CATOBAR is an acronym used in categorizing aircraft carriers. It refers to the type of flight operations those ships can support. CATOBAR stands for CAtapult Take Off But Assisted Recovery. Specifically, it indicates that the ship in question is able to launch heavy aircraft using a catapult, and that it has hook-and-barrier systems to safely 'arrest' them on landing.

This is in contrast to STOBAR or STOVL carriers. Although carriers which utilize CATOBAR must be larger, more complex and more expensive than STOBAR or STOVL carriers, it allows them to operate a wider range of aircraft. Since their aircraft do not need to be VTOL or STOVL designs, they can be simpler; and since the catapult provides additional thrust while the arrestor gear permits faster and heavier landings, heavier/larger aircraft can be used than would be possible otherwise.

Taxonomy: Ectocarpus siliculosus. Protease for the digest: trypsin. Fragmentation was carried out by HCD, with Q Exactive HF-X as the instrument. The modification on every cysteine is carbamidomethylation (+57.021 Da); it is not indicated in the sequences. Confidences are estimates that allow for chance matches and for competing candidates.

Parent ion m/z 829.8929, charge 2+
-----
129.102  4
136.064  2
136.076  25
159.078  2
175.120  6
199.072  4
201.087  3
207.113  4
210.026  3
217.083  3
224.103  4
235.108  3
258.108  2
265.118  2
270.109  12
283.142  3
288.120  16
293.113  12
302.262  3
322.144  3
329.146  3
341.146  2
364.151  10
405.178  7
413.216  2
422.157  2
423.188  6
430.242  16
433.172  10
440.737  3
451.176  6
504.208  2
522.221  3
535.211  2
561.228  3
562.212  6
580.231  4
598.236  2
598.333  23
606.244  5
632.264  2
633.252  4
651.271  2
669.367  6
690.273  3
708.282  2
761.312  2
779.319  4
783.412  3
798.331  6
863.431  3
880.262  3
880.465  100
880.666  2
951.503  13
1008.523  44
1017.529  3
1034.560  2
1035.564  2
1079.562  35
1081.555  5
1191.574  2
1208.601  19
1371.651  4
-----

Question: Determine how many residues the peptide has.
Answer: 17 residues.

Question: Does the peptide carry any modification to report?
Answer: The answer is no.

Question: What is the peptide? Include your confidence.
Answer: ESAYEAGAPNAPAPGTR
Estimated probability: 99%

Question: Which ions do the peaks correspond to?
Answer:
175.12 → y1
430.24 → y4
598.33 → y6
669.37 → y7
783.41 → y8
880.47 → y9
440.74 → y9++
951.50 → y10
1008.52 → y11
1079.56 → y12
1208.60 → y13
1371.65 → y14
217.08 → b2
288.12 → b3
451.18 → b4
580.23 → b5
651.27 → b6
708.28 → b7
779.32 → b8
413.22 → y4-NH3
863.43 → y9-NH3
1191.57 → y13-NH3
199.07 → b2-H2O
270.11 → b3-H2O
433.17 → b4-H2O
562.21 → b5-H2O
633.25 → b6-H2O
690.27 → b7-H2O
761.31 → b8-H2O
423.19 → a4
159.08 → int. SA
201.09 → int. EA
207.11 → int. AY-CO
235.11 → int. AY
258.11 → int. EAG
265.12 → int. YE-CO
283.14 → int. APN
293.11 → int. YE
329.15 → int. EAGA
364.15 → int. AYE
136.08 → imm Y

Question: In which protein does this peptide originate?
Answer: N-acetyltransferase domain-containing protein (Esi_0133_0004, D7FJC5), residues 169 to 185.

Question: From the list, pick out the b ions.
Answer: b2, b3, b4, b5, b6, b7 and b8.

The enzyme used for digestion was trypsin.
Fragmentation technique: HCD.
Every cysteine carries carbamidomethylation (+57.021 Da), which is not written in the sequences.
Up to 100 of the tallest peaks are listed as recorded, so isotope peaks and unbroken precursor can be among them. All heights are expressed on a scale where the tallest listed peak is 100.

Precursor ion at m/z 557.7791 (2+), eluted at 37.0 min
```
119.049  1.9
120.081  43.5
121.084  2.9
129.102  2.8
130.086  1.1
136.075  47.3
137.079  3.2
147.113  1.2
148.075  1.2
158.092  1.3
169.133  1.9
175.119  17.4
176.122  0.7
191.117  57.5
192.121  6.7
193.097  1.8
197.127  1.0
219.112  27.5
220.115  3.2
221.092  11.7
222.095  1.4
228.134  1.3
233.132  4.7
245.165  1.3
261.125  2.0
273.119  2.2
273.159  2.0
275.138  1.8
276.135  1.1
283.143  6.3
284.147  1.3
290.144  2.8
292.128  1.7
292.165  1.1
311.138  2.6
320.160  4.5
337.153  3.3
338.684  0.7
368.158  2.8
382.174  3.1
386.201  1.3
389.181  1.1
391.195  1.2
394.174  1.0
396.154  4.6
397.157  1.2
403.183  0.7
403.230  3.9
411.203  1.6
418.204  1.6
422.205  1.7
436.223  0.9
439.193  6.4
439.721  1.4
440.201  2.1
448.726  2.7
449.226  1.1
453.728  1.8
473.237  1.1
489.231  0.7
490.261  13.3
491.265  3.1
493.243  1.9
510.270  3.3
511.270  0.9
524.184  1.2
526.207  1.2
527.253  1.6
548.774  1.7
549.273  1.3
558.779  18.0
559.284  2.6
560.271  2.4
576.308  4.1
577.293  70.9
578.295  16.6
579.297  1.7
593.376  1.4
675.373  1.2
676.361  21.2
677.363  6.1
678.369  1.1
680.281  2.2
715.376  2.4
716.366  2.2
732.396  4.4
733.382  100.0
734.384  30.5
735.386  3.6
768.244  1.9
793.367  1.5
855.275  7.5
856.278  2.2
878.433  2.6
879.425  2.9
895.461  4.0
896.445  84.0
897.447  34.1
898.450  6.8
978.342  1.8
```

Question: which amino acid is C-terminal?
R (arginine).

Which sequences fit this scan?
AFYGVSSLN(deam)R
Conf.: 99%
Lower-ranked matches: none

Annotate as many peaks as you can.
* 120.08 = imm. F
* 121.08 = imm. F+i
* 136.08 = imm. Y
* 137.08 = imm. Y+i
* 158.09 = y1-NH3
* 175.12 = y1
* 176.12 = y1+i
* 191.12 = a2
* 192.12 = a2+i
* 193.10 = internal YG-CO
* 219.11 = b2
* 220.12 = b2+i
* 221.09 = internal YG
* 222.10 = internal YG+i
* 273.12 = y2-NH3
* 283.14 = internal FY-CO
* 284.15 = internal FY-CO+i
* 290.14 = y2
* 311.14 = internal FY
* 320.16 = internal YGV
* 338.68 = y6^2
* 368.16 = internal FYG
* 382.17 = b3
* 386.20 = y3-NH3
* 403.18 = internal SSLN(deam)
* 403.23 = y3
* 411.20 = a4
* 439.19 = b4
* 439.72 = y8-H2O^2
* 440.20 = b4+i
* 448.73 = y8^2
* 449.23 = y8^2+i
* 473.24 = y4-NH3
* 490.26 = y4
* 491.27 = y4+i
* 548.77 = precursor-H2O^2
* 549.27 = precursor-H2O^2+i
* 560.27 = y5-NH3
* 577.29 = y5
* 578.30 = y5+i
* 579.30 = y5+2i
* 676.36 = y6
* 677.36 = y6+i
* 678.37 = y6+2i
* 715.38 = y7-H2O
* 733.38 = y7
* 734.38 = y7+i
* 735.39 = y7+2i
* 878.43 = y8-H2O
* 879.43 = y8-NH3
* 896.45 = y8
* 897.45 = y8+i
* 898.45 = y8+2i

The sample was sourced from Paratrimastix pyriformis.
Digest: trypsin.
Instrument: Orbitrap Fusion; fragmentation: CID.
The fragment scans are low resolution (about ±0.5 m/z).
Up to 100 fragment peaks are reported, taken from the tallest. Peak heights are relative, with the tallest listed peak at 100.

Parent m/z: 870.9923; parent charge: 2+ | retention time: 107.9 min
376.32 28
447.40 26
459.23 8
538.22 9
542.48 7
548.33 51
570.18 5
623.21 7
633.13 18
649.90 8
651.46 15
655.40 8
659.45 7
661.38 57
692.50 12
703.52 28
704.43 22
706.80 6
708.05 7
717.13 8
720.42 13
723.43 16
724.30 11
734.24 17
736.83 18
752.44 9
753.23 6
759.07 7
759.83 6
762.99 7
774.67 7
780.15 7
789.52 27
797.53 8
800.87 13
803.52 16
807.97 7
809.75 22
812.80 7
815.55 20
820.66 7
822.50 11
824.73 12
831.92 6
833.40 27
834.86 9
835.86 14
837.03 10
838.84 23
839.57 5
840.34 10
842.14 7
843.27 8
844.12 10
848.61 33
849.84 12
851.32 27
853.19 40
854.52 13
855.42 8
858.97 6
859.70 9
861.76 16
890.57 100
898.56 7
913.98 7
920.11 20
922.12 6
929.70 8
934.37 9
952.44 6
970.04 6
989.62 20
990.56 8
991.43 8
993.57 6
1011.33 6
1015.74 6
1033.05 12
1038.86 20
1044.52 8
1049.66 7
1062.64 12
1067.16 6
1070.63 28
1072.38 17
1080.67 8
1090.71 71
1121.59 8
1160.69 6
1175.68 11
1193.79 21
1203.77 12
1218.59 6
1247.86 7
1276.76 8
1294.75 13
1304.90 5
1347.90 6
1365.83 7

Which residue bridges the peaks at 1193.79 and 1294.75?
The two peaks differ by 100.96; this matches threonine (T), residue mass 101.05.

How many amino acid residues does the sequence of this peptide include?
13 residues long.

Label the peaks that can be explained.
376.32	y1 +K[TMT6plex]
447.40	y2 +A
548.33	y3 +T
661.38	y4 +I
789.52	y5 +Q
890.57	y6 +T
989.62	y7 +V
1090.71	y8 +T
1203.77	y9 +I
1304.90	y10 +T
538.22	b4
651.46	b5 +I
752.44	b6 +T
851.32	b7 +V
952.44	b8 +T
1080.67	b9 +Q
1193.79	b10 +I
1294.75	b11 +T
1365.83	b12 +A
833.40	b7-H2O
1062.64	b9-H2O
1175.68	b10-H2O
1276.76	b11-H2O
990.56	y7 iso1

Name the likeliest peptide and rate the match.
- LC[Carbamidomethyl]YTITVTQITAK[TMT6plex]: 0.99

tanktop asks an excellent question, which, paraphrased, is why is the 'But' in there? Wouldn't the 'b' stand for Barrier? Well, I have two answers for you, but don't claim I'm 100% correct, so if you have seen this acronym expanded with 'Barrier' please do tell me so I can investigate. First answer - the B doesn't stand for barrier, the point is that there is some on-ship recovery system which aids in arresting the aircraft. What type is not important. The second answer (from a Navy type I know) is that the 'B' is there because it was put into STOBAR, where the 'but' is a direct contrast.

As of late 2010, there are three nations operating CATOBAR carriers:

United States
Nimitz-class
USS Enterprise
France
Charles de Gaulle
Brazil
São Paulo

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